“You’ve the makings of a fine herbalist, lad,” said the Irish Brother Nolan as he introduced Lukas to his herb garden. “It’s practice and book learnin’ that’s all you need, and you’re plenty apt for all of that. Try not to step on the garlic, it keeps the bugs away.”
Lukas nodded. He recognized parsley from his time in the kitchen, then quickly realized Brother Nolan was continuing on his tour without his student. “We’ve milfoil, mullein, comfery, St. John’s Wort—don’t touch that, that’s nettle—and try to keep them all straight.”
“Why do we grow nettle?” Lukas asked.
“The sting’s worth the relief it gives from arthritis,” Nolan said. “It also cures coughs, runnin’ noses, and kidney stones. And then here’s burdock, calendula….”
Brother Nolan breezed through the rest of the garden so quickly that Lukas’s head spun by the time he was finished. He was no more acquainted with the herbs than before his tour. He was beginning to think an apprenticeship under Nolan was a bad idea.
“Now, do you know what parsley’s good for?” Brother Nolan asked.
“Seasoning chicken, sir.”
“I know, but besides that. Parsley makes things come out of yer nose and chest,” Nolan explained. “A tea from the leaves will cure any blocked nose.”
“Could you teach me to make that?” Lukas asked. “Brother Cormacus—one of the men I share my cell with—has a terrible cold. None of us can sleep at night fer his snoring, and he won’t stop complaining besides.”
“I’ll certainly teach you, lad,” Brother Nolan said. “Parsley is simple. It’s the leaves you use, just as if you’re cookin’ with them. They’re stronger dried.”
Lukas learned how to pick the parsley leaves, then wash them and bundle and dry them. Then, they picked some milfoil and calendula flowers and dried them in the herbalist’s shed. On his way back from the mid-morning prayer service of Nones, Lukas finally received permission to make some parsley tea for Brother Cormacus.
“Some tea was made for medicine, not pleasure,” Brother Nolan said. “Steep it a good ten minutes, and be sure you strain the pieces out well. Cormacus isn’t easily pleased.”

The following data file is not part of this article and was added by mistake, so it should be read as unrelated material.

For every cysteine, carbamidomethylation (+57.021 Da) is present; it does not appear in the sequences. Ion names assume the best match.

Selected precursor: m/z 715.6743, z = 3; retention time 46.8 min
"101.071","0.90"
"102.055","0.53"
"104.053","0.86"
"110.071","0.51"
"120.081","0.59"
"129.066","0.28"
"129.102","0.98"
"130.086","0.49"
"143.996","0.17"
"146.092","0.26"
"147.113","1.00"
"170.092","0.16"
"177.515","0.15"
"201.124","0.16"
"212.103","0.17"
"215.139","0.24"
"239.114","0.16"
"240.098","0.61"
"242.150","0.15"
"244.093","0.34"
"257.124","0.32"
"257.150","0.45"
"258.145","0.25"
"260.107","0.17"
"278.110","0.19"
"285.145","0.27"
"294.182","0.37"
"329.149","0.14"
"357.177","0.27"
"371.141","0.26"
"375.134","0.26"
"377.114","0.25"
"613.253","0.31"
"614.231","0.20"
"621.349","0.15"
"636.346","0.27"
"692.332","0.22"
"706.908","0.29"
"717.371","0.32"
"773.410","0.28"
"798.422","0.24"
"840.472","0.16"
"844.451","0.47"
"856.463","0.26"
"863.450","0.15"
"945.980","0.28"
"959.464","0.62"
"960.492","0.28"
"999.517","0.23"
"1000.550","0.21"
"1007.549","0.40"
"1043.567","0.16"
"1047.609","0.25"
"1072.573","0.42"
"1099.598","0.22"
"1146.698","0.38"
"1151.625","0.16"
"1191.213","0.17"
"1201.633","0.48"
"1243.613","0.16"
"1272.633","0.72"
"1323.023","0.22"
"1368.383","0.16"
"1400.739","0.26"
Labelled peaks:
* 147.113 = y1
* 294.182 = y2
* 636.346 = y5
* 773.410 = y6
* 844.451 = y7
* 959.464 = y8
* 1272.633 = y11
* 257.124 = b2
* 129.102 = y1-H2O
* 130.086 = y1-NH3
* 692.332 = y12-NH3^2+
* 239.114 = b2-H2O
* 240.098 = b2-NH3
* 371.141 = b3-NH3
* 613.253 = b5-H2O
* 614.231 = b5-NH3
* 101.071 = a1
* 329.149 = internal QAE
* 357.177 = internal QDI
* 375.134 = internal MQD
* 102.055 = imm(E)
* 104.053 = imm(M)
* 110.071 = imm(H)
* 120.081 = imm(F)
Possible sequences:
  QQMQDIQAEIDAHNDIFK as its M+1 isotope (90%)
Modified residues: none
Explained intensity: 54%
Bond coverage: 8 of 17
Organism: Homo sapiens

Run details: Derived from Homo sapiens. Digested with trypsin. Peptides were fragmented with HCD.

Just as ten minutes had passed, and Nolan had watched Lukas strain the tea to his satisfaction, Brother Gerard limped inside, having been kicked by one of the yearling donkeys he was trying to train. Brother Nolan lost no time in gathering herbs and poultices and bandages. Lukas felt out-of-place and underfoot. Quietly, he took his tea and left.
Brother Cormacus was an artist, and a skillful one at that. Lukas found him in the scriptorium, decorating the beginning of a chapter in the Gospel of Mark. Lukas knocked quietly at the door.
“I’ve brought ye tea, Brother Cormacus,” he announced, knowing that Cormacus would never bother to look up from his work. He was honestly glad of it. He set the tea on the desk, conscious of a mild scowl in his direction. “It’s fer yer cold.”
“Oughtn’t ye be working, foundling-boy?” Cormacus snapped.
“I am working.”
“Any fool can make tea. Go do something useful.”
Lukas had learned long ago not to listen to anything that Cormacus said, but ignoring his sharp words was easier said than done. He left for the herbalist’s shed and got there before Nolan had even noticed he was gone.
Nolan put Lukas to harvesting St. John’s Wort, and he worked diligently. He loved the soil. He might enjoy being an herbalist, after all. Suddenly, he saw Brother Cormacus’s hunchbacked frame walking towards him, as determined as a man so stoop-shouldered could be.
“Worthless swine!” he shouted. “Learn yer craft, or go back to the ocean ye came from!”
Nolan looked up sharply from where he was harvesting a few comfrey blooms. “What happened?” he asked.
“I gave him tea!” Lukas said. “He needn’t be sour about it.”
“Hot parsley tea?”
“Is there any other way to drink tea?”
“There is,” Brother Nolan said, sighing. “Parsley tea taken cold is good for a cold. Parsley tea taken hot stimulates urination. I’m sure Brother Cormacus needs no help with that.”
Lukas stifled a laugh, but then he paled. “Suppose I had given him the wrong medicine,” he said. “What then?”
“Then you admit yer wrongdoing and take responsibility for yer actions. You’re only human, lad. You’re not expected to be perfect.”
Lukas looked down at his soil-stained hands. If he couldn’t make a tea the right temperature, he had no business taking lives into his hands by making medicines that could destroy them.
M. J. Piazza is a Jesus-loving, dog-walking country girl who just so happens to write books.